Review: ‘Antigone in Ferguson’ Greek Mythology, Modern Times, and Social Justice Parallels

Screen Shot 2018-09-18 at 9.09.38 PM

Photo: Gregg Richards, De-Andrea Blaylock-Johnson (center) and choir members 

With so many transgressions of police brutality plaguing African-American communities in our country, daily – it’s quite easy to slip into a path of desensitization. The Harlem Stage in collaboration with Theater of War Productions, the citizens of St. Louis and Ferguson refuse to let that transpire with the production of Antigone in Ferguson. One-part play with gospel chorus inflections; one-part panel discussion and equal parts entertainment, patrons of this unconventional presentation are in store for an eye opening cultural awakening. With scenes from Sophocles’ ancient Greek play, staged readings performed by leading television, film, theater actors and an unusual – yet extraordinarily talented choir – comprised of law enforcement, activists, educators, and counselors – form this experimental show.

At first, I couldn’t fathom staged readings in lieu of customary scenes with verbal and physical components performed against picturesque backdrops to illustrate the highly popularized Sophocles’ play, Antigone – done in past iterations, similar to the Classical Theatre of Harlem Stage production I covered earlier this the summer. The synopis: Antigone, it’s about a young woman who is adamant about burying her brother, Polyneices, whose slain body lays lifeless in the ancient city of Thebes at the end of the civil war, against the wishes of newly crowned King Creon. The courageous Antigone is ready to risk life and limb to honor her deceased brother and seek a proper burial for him even though he was considered an enemy of the state. The parallels, from this more than 2,500-year-old play, couldn’t be timelier, as this rendition focuses on the aftermath of the death of Michael Brown Jr. in 2014 at the hands of a white police officer in Ferguson, MO. The subsequent African-American deaths by white police officers that followed in our country, the lack of action this administration demonstrates, and the perseverance of movements such as Black Lives Matter to affect change.

Screen Shot 2018-09-18 at 9.18.23 PM

Photo: Gregg Richards, (L to R) Actors Tamara Tunie and Tate Donovan

What’s fascinating about this production is that the mix of stage readings from acclaimed actors Tate Donovan (King Creon) from the Damages and The O.C. series, Tony award-winning actress Tamara Tunie (Antigone), Chris Myers from the She’s Gotta Have It and Netflix’s Sneaky Pete series (as Creon’s son, Haemon, among other roles) and Chinasa Obguagu from the Jack Ryan: Shadow Recruit and A Walk Among the Tombstones films (as Ismene, Antigone’s sister, and Eurydice, Creon’s wife) are instrumental in telling the story, yet their performances don’t overshadow the focal point of this production – which is: solutions communities and lawmakers – can and should – come up with to end senseless deaths as a result of police brutality and gun violence across the nation with much needed conversation. Panel discussions with Michael Brown Sr., community members-turned-activists describing first-hand accounts of the night of the Ferguson shooting, members of the Man Up Project, therapists and individuals committed to make an impact and let their voices be heard – moved the audience in the theater that night: including me.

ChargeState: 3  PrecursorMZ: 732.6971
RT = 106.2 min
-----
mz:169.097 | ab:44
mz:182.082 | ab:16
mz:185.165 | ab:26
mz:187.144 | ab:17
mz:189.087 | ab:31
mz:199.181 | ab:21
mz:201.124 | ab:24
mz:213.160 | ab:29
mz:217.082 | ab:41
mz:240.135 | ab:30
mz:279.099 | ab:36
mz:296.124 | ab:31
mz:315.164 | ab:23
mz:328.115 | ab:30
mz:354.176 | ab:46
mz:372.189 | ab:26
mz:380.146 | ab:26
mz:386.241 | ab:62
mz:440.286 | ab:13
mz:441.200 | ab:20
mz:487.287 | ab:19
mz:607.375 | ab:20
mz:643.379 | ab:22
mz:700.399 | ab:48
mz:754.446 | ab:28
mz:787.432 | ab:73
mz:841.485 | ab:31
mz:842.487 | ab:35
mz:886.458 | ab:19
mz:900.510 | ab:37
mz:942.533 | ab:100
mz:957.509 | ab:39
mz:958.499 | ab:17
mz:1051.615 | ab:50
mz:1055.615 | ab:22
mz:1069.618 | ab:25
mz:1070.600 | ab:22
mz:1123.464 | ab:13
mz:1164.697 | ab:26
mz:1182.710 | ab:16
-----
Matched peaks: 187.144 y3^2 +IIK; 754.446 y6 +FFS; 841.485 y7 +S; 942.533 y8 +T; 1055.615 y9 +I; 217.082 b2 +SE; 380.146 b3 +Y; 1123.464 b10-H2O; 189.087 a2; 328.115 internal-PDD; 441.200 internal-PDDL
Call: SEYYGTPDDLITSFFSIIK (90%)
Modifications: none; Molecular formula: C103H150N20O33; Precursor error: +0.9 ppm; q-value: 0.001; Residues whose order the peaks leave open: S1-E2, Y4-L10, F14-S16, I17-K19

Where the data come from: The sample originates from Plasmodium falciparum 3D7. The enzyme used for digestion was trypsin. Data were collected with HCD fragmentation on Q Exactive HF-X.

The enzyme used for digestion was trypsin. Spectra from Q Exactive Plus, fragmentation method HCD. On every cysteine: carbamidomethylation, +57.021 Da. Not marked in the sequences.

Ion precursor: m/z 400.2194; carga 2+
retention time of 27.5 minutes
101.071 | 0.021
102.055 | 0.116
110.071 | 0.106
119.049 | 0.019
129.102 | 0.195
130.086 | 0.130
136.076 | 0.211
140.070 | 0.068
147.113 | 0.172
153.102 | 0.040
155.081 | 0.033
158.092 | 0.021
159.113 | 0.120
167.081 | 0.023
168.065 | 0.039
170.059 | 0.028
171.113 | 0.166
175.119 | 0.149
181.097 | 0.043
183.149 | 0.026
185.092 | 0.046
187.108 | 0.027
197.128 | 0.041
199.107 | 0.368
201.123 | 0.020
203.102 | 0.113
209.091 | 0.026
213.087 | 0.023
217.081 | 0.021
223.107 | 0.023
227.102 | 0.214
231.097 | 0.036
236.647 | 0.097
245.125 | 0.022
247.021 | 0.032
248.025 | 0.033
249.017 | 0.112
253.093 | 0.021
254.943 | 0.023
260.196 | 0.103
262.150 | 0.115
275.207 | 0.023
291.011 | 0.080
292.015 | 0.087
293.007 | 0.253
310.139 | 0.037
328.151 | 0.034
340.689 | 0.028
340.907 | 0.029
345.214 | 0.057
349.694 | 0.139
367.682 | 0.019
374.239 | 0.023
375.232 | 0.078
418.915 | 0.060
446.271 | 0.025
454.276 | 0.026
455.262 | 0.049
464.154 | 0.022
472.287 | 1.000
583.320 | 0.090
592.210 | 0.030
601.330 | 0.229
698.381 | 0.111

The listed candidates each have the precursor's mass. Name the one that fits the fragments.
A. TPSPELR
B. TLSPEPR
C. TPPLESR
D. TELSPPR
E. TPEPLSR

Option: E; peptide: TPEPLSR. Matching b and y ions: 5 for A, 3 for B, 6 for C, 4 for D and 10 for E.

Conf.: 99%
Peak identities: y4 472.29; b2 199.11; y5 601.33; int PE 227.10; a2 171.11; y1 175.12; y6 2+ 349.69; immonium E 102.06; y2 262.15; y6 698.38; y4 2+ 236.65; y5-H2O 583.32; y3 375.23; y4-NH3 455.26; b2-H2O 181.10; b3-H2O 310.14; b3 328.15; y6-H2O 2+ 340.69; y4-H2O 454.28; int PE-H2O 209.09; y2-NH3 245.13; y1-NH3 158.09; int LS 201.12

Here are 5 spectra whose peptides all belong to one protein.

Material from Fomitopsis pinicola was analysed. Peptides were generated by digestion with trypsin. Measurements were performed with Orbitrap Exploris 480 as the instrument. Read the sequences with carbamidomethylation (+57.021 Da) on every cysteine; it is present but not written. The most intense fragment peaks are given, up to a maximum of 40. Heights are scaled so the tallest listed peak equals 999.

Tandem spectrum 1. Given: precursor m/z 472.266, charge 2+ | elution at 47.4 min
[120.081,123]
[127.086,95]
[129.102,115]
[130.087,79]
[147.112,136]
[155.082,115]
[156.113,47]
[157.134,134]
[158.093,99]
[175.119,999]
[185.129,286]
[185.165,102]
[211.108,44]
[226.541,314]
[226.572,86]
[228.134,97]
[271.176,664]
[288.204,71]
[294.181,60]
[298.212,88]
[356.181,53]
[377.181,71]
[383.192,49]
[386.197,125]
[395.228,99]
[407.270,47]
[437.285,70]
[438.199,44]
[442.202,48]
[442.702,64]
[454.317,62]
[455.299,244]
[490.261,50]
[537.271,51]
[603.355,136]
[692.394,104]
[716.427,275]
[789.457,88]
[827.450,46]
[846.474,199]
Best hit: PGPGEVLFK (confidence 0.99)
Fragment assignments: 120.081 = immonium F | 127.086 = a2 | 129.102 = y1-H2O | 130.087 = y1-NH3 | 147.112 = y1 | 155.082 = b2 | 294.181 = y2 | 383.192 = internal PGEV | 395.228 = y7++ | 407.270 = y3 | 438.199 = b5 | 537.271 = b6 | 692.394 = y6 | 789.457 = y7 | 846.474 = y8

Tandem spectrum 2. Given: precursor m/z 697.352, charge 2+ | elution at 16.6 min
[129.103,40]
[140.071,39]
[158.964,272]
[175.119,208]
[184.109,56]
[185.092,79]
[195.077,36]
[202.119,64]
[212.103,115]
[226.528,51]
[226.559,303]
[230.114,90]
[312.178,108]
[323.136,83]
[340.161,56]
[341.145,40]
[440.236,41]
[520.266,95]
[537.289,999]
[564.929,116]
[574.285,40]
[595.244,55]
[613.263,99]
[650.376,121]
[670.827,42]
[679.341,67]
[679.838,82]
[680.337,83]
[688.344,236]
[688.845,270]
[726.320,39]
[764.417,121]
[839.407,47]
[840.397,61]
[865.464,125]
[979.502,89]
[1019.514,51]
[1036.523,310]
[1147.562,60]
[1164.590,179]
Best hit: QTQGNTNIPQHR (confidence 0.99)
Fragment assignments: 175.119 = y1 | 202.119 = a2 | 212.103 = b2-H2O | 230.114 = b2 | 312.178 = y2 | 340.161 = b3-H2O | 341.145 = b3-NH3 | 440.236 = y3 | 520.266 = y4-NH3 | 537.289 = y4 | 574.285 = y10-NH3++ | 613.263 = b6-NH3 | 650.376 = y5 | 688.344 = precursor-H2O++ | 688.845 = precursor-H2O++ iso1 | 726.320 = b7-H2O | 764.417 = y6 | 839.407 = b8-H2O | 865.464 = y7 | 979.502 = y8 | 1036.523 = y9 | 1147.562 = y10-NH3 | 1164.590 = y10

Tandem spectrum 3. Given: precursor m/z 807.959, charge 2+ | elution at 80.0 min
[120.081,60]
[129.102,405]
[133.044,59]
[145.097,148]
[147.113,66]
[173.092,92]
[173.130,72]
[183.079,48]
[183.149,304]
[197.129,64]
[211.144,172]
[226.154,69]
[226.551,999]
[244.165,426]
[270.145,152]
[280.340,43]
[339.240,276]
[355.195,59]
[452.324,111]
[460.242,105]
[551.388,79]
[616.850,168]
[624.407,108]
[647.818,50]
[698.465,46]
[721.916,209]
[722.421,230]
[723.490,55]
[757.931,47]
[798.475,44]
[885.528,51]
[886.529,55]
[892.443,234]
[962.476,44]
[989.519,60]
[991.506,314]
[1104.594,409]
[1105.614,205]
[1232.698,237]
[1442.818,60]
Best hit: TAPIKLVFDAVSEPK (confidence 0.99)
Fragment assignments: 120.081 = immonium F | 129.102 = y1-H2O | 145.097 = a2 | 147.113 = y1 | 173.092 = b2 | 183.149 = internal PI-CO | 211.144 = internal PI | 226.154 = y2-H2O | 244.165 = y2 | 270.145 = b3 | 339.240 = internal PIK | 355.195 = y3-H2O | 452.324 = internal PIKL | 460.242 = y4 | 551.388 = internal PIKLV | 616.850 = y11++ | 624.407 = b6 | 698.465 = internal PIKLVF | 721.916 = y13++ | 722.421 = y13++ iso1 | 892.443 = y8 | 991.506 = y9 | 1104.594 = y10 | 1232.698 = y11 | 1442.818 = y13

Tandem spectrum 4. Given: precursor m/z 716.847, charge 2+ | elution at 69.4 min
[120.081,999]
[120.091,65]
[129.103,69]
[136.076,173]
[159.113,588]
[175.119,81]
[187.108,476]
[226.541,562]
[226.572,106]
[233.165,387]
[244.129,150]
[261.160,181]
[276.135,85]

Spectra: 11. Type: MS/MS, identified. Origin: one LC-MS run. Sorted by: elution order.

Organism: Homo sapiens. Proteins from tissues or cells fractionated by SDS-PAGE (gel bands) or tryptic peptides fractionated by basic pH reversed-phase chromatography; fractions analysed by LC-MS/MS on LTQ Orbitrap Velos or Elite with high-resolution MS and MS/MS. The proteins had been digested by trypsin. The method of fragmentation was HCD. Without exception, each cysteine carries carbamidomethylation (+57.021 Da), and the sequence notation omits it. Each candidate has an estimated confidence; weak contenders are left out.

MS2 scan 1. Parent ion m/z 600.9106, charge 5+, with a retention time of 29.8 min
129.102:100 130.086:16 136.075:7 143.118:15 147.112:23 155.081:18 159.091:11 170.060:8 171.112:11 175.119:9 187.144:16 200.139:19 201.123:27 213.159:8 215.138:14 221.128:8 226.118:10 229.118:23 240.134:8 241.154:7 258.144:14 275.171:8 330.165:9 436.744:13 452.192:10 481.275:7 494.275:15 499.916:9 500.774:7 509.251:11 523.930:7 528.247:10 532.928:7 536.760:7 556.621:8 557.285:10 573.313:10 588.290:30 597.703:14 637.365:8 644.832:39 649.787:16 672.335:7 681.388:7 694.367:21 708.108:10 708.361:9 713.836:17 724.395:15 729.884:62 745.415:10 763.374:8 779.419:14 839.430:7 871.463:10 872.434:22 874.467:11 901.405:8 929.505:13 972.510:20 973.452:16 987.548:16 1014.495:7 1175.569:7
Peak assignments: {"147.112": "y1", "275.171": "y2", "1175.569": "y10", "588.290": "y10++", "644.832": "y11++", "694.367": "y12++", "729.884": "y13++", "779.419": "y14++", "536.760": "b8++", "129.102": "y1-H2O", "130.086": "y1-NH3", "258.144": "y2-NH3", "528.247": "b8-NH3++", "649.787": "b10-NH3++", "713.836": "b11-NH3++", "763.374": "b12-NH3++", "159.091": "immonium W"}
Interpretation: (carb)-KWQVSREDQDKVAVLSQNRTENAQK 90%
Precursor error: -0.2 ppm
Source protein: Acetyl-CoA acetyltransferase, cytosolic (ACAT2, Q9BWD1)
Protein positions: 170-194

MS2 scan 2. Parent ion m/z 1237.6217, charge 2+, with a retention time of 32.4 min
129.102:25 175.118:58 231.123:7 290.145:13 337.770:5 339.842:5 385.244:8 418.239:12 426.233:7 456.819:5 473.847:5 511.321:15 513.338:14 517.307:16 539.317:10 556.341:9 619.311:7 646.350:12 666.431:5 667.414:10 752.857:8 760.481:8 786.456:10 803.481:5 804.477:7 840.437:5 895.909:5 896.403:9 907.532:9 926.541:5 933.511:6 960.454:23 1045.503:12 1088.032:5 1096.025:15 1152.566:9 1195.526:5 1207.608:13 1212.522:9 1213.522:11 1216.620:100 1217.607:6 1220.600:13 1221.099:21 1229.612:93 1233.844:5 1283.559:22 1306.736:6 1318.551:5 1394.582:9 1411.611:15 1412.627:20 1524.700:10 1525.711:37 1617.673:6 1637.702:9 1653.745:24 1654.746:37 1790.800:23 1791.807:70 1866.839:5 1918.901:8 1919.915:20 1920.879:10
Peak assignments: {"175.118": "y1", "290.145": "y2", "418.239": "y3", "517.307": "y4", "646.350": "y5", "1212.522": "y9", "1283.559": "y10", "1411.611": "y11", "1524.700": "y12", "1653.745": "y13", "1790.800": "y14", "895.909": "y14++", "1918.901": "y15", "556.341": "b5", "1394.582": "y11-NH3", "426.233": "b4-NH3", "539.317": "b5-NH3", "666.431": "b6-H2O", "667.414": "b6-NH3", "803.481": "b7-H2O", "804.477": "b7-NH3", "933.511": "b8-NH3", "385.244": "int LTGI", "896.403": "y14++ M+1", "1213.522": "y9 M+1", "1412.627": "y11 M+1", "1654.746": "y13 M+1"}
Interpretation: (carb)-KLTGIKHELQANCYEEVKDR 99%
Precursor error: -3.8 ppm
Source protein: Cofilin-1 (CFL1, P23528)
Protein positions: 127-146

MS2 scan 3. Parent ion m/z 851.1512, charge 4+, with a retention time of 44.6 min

Screen Shot 2018-09-18 at 9.21.13 PM.png

Photo Credit: Gregg Richards, Panel (L to R): Erica Wright, Lt. Latricia Allen, Michael Brown Sr.

Artistic director and moderator of the Antigone in Ferguson production, Bryan Doerries has presented over 60 performances across all five boroughs. Antigone in Ferguson at Harlem Stage marks a departure from the company’s history of nomadic presentations. Having mounted over 700 events at a range of venues around the world, from Guantanamo Bay to a playground in Brownsville, Brooklyn, this extended run (September 13 – October 13) will be the first time Theater of War Productions will embed itself in one location for an extended period of time. Exclusively supported by the Stavros Niarchos Foundation, the 30 free (RSVP required) performances at Harlem Stage will offer expanded opportunities for community participation in this innovative social justice project. Don’t miss upcoming performances by actors: Frankie Faison (Coming to America, The Wire) Chris Noth (Sex and the City franchise, Law & Order), Samira Wiley (Orange Is the New Black), and Kathryn Erbe (Law & Order: Criminal Intent) to name a few. For more information on Antigone in Ferguson and upcoming schedule, click here.

Advertisements

‘Antigone’ Review: Modern, Timely and Necessary

Screen Shot 2018-07-10 at 4.24.54 PM

Alexandria King as Antigone, Photo: Richard Termine

Summer in New York City is replete with outdoor activities to fulfill the public’s yearning for quality music, film, fitness and cultural events. How do you choose from so many worthwhile attractions? If you were a theatre and cultural arts aficionado you’d be remiss not to take advantage of The Classical Theatre of Harlem’s free production of “Antigone.” This modern revival of Sophocles’ Greek tragedy is inspired by the Paul Roche adaption and infuses African-American traditions while adhering to the Greek tragedy format. Presented at the Richard Rodgers Amphitheater at Marcus Garvey Park and referred as the ‘Uptown’ Shakespeare in the Park by Ty Jones, Producing Artistic Director of The Classical Theatre of Harlem, lead actor in “Antigone”, and fellow theatre creatives – the space is conducive and complements “Antigone’s” production and set design with the names of those killed by police brutality.